A motion to establish a committee aimed at deciding how gambling revenue should be distributed and spent failed, as there were literally no volunteers. Earlier this week, the Tiverton Town Council had its first of three sessions seeking to gather feedback on the matter, but only one person was willing to take part in the consultation.
As revealed by the Chairman of the School Committee, Jerome Larkin, he decided to speak as a citizen, parent, and individual, but his request would affect local schools.
The man asked that gambling revenue that is expected to be brought to the town by the Tiverton Casino Hotel, which is owned by Twin River, is used to fill in the structural deficit gap that could result in a large number of layoffs during the next school year in case it is not addressed on time. Mr. Larkin shared that using the casino revenue to reduce the deficit would be appropriate as a one-off measure.
According to the Tiverton treasurer’s report, almost $1 million was available in the casino revenue account of the town at the end of May. Mr. Larkin explained that he believed that it was time for the gambling industry to try and help the local community, especially considering the fact that the town’s appropriation of the school department rose by just $1.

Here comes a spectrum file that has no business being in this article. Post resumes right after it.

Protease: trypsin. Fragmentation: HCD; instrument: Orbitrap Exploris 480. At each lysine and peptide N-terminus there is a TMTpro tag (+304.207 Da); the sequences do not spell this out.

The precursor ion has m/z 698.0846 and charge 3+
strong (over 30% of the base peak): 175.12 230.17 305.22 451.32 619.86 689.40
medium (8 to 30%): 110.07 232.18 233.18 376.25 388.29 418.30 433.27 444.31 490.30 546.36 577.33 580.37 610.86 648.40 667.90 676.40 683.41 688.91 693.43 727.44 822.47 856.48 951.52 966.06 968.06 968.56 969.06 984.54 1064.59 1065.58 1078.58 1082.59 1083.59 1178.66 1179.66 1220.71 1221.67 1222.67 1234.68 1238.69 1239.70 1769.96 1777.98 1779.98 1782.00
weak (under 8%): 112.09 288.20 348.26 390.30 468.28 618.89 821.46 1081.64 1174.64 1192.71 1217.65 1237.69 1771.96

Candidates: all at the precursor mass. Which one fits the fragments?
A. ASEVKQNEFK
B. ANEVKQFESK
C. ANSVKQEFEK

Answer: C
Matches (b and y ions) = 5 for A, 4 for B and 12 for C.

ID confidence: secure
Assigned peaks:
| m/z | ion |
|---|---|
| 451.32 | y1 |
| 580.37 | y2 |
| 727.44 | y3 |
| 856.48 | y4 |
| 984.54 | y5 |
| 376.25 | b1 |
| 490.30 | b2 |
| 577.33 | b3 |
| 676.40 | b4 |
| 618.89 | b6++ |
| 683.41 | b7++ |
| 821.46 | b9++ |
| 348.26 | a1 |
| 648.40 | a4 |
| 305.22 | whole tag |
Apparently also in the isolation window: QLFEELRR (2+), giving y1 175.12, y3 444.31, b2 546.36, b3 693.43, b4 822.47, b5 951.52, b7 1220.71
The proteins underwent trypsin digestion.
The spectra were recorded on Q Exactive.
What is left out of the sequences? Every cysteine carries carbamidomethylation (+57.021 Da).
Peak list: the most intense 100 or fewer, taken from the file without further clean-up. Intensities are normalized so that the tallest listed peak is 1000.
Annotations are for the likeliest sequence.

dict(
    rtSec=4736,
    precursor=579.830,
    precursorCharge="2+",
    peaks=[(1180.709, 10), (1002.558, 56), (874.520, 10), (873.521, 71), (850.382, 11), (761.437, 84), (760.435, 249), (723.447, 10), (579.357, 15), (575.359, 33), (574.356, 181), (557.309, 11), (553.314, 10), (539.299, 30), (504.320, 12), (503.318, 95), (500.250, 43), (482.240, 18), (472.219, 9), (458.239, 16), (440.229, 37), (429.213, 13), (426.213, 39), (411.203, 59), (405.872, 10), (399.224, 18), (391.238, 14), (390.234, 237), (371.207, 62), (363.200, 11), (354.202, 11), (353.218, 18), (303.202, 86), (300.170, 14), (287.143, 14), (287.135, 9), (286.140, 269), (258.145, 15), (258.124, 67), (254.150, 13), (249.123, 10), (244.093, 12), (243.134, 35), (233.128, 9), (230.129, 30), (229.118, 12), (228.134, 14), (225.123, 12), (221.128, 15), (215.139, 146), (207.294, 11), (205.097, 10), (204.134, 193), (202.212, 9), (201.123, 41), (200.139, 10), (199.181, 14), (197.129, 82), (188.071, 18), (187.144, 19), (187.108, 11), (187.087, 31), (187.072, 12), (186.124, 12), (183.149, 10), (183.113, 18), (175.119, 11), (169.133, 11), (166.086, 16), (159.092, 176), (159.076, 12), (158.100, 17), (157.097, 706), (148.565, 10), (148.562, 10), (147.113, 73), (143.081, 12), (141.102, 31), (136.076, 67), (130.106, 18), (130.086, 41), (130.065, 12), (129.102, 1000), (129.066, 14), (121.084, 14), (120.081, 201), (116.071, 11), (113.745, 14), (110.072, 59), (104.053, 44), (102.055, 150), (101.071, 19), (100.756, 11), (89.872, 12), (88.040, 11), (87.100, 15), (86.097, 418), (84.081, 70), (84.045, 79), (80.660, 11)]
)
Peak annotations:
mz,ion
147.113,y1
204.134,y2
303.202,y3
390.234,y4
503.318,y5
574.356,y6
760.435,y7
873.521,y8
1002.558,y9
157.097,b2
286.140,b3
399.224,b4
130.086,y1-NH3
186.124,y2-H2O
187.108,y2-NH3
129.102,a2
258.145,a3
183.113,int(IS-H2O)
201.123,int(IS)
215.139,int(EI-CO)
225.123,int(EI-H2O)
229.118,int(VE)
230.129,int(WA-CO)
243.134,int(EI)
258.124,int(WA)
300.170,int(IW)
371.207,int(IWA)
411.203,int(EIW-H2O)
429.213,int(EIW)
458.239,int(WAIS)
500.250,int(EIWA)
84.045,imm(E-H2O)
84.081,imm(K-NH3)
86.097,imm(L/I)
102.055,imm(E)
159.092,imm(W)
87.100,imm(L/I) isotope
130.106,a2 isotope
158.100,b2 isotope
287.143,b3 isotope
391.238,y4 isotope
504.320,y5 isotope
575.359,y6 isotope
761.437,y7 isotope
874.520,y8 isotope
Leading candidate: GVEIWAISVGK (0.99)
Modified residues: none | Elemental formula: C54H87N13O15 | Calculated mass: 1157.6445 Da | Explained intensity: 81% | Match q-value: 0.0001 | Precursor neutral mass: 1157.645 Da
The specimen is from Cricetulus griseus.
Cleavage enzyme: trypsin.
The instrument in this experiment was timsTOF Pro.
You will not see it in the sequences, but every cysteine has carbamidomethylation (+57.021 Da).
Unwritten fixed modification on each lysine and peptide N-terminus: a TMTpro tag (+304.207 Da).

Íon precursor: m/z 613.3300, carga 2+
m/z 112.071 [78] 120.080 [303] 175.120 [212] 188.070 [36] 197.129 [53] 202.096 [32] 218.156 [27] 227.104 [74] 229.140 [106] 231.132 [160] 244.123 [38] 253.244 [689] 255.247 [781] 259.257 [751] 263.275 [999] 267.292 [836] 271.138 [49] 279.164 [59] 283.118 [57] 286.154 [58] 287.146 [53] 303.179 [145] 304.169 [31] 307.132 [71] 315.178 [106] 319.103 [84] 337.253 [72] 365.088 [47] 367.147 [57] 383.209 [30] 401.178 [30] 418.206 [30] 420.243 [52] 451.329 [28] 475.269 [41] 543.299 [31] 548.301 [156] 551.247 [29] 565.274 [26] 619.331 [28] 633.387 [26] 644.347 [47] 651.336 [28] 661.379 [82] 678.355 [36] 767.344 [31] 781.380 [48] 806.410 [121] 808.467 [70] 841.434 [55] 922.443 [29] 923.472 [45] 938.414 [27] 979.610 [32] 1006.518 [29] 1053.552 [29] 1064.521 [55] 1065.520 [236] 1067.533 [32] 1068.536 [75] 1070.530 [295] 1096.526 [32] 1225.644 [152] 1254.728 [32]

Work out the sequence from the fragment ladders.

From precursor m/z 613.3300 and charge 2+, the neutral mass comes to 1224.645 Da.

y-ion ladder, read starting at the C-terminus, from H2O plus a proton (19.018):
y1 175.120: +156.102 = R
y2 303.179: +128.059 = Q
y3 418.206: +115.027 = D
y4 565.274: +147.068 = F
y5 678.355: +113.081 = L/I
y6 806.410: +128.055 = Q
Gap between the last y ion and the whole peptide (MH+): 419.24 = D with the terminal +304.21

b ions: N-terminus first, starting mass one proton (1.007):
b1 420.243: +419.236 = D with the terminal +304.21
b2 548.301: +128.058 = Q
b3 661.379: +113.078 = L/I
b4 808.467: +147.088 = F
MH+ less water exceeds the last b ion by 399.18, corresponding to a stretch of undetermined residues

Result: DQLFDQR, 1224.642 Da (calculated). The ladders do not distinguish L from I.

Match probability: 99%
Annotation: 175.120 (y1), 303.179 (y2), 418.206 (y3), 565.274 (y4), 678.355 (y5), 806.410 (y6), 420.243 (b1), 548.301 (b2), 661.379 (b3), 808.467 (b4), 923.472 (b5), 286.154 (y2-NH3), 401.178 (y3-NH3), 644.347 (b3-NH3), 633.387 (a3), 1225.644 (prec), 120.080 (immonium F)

Petittioner Budget Proposals Involving Gambling Revenue Get Rejected
In 2020, 24.2 positions equivalent to full-time jobs were eliminated as part of the authorities’ efforts to offset the budget.
As previously revealed, a budget that has already got the approval of the Budget Committee is set to be included on the financial ballot of the town that is scheduled to take place on July 17th. It calls for a 4% growth in the school budget, but according to town school officials, the proposed increase would still not be enough, because they need about $1.4 million more than the amount that is to be ensured by the proposed increase.
A petitioner budget that was presented by school committee members Diane Farnworth and Deborah Pallasch and was seeking to address the deficit, got rejected by the Board of Canvassers last week and would not be included on the FTR ballot. A petitioner budget proposal unveiled by resident Justin Katz was also rejected by the Board.
As revealed by town solicitor Michael Marcello at the time, both proposals were not eligible for the ballot. The first proposal surpassed the tax levy cap. It would also cost the general fund reserve an amount larger than the one that was available during the last audit. On the other hand, Mr. Katz’s proposal would reduce the general fund reserve by an amount larger than the audited surplus. The proposal also sought to use gaming revenue that is currently off-limits because it is restricted by an ordinance issued by the town council.